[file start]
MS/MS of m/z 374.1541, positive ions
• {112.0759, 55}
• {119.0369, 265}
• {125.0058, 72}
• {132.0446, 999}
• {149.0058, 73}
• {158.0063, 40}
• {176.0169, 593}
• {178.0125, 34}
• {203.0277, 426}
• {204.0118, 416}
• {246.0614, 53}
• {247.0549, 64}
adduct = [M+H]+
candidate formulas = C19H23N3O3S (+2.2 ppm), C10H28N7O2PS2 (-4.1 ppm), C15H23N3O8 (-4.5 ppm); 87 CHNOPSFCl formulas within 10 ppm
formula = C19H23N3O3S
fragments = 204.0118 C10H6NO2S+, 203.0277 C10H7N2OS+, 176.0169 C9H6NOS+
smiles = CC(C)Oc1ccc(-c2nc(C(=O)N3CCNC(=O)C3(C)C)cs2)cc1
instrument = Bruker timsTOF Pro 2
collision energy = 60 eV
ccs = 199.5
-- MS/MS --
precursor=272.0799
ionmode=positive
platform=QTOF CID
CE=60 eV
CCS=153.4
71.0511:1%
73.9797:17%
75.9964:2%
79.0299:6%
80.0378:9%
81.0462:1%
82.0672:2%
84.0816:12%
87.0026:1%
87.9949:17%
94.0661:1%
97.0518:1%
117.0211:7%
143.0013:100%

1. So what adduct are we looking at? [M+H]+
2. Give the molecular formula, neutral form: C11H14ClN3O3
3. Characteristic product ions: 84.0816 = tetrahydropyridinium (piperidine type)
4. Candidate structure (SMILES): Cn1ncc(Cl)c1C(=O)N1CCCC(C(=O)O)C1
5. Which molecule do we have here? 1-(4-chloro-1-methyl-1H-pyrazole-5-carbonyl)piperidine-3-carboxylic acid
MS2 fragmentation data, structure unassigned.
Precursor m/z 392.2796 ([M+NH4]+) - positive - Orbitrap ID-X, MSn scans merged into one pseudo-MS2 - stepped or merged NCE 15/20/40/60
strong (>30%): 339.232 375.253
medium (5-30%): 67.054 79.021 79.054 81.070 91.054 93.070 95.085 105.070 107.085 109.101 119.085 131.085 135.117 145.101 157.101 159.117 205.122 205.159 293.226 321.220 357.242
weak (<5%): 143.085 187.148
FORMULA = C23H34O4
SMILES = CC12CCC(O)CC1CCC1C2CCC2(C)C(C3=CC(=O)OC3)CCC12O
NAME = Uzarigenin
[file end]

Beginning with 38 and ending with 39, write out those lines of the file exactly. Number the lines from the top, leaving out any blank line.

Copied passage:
94.0661:1%
97.0518:1%